When my son first started high school, he was drawn to a group of boys who got in trouble quite a bit. This was a lot different from the friends he had in elementary and middle school. He went from wanting to play all the sports with his friends and going to the movies to getting in fights, smoking pot in front of the school at 7:00 in the morning, and being really mouthy to me.
While he didn’t hang out with a lot of these kids outside of school– they were too young to drive and apparently I was way too strict and embarrassing for any of them to come over– he had one friend who he did do stuff with.
At first their friendship seemed healthy and good. They’d go skiing together and my son was fine with having him come over here, which made me feel like he wasn’t going to try anything sneaky; my son knows I call that shit out and I don’t care who you are, you follow rules and are respectful when you are in my house.
But things took a turn really fast when they got caught smoking pot in my basement. Then over at his house. Then at school.
My son went from doing well in school to not doing well. He was getting in more fights and lost all motivation to do things like ride his bike and ski, things he used to love to do.
The two of them got caught videotaping a teacher and putting it on Snapchat — and his freshman year, he was suspended twice in a matter of months.
However, I didn’t tell him to write off his friend. One, I knew I didn’t have complete control over the situation because they still saw each other at school. And I also knew my son wasn’t innocent. Even if his behavior had changed drastically, he was still a 14-year-old who’s in charge of his actions.
I could sit here and say this boy was at fault, just as his parents could say my son was at fault. I’m not here to cry that my kids are innocent angels, because that’s not true.
I needed to guide my son. He was going to have encounters with so-called ‘bad influences’ his whole life. I wanted to give him the skills to navigate that.
We had a lot of talks about being friends with someone and making his own choices despite what they’re doing. I wanted him to know he didn’t have to be an asshole to be liked by anyone — and if he was doing something that felt uncomfortable to him, that was reason enough to stop doing it.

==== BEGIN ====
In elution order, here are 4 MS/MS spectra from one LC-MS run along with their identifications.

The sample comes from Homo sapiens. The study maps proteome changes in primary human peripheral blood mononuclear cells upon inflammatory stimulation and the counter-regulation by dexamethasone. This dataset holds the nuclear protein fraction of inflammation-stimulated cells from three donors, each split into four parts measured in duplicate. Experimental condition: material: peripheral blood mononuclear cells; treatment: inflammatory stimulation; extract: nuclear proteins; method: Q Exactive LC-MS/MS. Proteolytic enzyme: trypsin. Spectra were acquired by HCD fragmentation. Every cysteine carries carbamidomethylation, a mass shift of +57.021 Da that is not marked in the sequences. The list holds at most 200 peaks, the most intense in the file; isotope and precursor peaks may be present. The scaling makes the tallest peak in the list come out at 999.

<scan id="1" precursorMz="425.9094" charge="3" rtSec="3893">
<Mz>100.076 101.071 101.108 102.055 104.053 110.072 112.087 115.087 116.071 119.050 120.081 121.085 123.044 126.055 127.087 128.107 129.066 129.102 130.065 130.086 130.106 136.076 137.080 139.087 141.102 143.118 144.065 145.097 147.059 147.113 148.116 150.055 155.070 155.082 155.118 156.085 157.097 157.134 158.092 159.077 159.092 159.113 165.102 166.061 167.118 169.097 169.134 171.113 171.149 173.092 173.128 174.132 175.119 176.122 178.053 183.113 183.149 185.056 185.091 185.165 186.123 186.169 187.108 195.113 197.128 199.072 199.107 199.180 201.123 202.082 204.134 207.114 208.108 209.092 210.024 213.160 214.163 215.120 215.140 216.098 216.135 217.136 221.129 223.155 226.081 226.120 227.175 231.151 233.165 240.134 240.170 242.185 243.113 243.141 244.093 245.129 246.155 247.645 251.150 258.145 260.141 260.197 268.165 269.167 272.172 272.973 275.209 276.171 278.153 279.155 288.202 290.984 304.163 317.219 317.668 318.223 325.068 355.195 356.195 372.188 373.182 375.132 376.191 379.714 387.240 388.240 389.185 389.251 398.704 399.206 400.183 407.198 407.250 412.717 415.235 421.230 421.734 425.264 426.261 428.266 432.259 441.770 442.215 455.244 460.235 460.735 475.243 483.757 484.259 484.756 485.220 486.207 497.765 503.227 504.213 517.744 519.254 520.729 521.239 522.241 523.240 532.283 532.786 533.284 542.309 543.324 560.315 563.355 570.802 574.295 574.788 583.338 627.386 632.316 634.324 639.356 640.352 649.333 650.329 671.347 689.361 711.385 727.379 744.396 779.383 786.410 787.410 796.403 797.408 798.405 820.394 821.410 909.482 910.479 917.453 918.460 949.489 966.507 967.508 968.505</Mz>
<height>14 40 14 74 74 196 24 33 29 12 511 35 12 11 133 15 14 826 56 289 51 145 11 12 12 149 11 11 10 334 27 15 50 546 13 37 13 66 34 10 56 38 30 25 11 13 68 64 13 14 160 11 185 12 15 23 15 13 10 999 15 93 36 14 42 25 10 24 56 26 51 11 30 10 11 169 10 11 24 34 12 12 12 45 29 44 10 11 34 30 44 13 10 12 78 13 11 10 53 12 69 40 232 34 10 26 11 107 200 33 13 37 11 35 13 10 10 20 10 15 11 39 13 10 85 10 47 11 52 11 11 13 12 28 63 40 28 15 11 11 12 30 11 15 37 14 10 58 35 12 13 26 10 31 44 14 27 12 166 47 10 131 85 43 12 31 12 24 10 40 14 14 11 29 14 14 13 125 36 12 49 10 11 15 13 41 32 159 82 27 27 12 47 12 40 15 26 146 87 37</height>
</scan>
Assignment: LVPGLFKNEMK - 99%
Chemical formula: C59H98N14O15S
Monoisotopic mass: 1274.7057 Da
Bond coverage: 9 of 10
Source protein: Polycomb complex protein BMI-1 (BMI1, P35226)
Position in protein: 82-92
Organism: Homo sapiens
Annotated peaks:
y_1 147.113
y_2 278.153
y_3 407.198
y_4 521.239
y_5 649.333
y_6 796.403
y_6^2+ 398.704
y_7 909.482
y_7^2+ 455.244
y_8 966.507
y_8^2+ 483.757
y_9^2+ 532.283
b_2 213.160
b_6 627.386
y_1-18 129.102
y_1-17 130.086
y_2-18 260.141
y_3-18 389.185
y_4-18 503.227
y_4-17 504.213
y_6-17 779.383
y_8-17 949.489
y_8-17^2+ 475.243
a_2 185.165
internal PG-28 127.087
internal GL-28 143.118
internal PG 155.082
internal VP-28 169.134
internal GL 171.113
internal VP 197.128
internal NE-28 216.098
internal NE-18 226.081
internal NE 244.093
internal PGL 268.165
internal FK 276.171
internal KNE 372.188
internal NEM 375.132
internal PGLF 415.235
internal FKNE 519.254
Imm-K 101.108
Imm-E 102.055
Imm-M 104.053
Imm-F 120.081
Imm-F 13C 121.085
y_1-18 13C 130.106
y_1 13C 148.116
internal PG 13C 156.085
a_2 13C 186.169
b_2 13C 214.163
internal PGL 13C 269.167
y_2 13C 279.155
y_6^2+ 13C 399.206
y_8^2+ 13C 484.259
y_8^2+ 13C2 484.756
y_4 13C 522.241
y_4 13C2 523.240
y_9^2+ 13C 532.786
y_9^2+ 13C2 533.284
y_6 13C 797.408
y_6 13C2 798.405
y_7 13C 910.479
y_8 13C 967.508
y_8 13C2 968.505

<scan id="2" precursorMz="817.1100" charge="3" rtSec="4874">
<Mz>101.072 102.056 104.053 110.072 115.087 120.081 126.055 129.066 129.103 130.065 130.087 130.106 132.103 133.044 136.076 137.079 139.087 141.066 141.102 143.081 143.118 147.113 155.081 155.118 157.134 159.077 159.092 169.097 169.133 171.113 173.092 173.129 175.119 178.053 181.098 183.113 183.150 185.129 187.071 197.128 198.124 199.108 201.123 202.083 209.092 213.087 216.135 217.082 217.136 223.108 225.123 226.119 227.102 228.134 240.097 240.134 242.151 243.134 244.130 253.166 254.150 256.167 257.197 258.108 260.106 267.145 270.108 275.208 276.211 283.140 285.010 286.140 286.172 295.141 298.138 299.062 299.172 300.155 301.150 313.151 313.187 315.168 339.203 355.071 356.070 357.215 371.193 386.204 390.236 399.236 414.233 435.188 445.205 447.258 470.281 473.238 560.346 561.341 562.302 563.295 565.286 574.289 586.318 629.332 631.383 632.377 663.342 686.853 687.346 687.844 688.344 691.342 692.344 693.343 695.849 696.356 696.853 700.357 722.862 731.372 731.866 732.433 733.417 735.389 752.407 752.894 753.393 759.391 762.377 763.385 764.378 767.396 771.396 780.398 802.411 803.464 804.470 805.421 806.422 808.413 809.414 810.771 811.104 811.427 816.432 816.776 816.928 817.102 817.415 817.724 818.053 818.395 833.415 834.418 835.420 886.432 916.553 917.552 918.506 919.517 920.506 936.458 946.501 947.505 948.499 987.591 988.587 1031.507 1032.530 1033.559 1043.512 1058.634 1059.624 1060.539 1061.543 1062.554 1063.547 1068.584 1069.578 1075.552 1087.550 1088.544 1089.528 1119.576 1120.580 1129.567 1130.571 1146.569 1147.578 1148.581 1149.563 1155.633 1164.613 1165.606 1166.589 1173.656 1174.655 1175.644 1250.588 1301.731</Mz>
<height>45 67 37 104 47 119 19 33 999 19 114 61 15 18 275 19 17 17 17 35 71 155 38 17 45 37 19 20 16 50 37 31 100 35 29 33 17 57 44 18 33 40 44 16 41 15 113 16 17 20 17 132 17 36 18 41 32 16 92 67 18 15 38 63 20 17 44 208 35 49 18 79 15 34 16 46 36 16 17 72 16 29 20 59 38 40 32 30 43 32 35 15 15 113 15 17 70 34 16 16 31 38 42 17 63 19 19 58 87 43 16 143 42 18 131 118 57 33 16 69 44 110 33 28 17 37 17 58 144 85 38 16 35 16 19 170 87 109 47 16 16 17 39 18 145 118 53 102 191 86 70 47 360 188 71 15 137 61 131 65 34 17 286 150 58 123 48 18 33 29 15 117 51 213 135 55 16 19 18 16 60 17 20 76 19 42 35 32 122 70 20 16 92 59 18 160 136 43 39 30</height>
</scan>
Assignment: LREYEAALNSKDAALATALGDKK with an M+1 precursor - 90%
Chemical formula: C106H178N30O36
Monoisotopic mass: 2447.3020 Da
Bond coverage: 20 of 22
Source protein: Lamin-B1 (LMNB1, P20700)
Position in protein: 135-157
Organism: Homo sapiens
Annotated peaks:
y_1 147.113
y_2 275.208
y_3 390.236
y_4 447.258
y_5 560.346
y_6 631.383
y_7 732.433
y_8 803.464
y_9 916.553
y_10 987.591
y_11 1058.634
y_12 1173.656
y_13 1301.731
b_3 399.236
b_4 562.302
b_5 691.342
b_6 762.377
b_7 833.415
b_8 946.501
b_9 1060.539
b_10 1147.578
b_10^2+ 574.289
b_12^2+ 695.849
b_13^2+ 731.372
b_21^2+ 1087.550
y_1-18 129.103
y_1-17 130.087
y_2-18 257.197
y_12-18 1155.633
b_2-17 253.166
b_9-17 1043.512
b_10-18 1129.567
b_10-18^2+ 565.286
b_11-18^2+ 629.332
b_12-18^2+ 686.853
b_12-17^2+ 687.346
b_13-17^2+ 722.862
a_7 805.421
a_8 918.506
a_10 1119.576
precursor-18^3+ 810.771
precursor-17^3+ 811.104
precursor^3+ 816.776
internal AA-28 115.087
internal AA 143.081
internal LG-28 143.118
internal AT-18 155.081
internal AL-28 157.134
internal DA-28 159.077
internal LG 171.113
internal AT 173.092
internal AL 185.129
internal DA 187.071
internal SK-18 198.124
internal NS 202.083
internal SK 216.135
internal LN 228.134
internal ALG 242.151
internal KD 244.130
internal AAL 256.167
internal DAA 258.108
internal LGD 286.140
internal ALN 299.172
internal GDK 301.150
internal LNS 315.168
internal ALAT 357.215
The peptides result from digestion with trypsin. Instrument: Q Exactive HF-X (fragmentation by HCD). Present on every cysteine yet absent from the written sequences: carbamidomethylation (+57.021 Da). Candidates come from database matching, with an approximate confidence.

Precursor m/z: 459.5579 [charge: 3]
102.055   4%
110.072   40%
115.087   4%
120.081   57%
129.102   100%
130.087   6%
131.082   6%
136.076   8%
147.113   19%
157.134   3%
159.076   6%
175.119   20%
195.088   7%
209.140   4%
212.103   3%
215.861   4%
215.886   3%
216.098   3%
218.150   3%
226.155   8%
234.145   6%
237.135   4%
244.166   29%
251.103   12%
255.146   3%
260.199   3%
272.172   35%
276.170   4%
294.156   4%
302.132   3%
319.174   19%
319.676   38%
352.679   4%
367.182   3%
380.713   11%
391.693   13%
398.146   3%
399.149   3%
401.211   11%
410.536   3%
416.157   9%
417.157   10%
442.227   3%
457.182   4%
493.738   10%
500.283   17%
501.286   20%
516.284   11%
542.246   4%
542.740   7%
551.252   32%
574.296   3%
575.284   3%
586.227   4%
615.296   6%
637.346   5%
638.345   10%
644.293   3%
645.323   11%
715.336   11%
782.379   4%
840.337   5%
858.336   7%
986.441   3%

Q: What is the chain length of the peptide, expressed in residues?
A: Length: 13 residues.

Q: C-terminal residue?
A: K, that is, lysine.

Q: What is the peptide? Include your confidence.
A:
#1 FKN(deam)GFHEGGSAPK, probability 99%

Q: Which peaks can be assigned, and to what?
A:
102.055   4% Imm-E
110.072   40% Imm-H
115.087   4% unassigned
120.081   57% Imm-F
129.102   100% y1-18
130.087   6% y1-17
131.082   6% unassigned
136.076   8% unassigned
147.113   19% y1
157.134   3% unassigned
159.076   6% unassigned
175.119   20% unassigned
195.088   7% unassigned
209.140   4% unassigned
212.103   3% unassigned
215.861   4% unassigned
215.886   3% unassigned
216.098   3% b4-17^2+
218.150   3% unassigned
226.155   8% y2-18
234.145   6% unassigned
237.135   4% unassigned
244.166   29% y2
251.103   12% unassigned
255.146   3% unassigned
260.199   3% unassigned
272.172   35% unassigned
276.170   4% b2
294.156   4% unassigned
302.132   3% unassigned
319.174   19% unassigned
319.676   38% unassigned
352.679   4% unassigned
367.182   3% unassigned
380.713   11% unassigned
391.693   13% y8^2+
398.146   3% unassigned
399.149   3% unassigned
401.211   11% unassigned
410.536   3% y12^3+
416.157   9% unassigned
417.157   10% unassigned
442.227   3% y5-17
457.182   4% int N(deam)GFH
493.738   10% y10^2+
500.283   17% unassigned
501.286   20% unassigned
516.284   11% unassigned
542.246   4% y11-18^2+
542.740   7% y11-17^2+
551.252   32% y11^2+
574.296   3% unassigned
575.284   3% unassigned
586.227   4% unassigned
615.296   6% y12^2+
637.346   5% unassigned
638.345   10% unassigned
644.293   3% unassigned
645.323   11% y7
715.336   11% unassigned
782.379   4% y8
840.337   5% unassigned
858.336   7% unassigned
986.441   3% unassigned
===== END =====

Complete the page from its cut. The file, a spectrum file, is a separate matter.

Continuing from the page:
I could tell he was unhappy and certainly didn’t love being suspended and having phone and friend privileges taken away. And my heart went out to his friend as well, who was obviously struggling in life.
But then, things got worse. My son became anxious, destructive, and depressed, a huge difference in his attitude. This boy was the only person he wanted to hang out with, but every time they got together, it was bad news.
After stalking his friend’s Instagram and seeing photos of him smoking pot and talking about how much he hated his life, then learning he’d dropped out of school, I had to call it.
I had a phone conversation with his mom on Saturday afternoon after she reached out to me wondering if my son could come over. She said she’d drop them off at their favorite ski resort and let them ski.
It was a really tough decision for me, but I was honest with her and said I didn’t think the two of them were good for each other — at least not for the time being. My son was facing expulsion if he got another suspension that year, and I could tell he needed help.
After that, they still had communication but they didn’t hang out together. With his friend not going to school, my son’s teachers noticed a huge change. He stopped fighting and then, thank the Lord, he made it through the rest of the year without another incident.
My daughter recently went through something kind of similar. She has a friend who brought pot over to her dad’s house and they got caught smoking it. Then, I learned my daughter was cutting herself as a way to deal with her anxiety.
After talking to her friend’s mom, I learned she too had been cutting herself and I wondered if they were doing it together.
Again, I was faced with having my daughter take some time away from this girl. Not because I blame her —I don’t —but because the two of them aren’t good for each other right now, and her mental health is the most important thing to me.
Yes, she’s mad at me. But as a parent, we know when to make the call.
I’ve told my kids this is in no way a punishment. It’s me having their back. I want them to see how it feels when someone who might not be good for them is removed from their life, so that in the future, they can hopefully do it themselves.
I don’t want to control my kids’ friends. They are going to have all kinds of relationships in their lives that I may not love, and I’ll have to deal with that. But that’s much different than sitting back and watching them go down a dark path with someone when they are still young enough for you to do something about it.
When they are young, and living under our roof, and we are able to see what’s going on, it’s not only our right but our job to step in and remove them from a situation that’s not healthy. Whether they agree with us or not.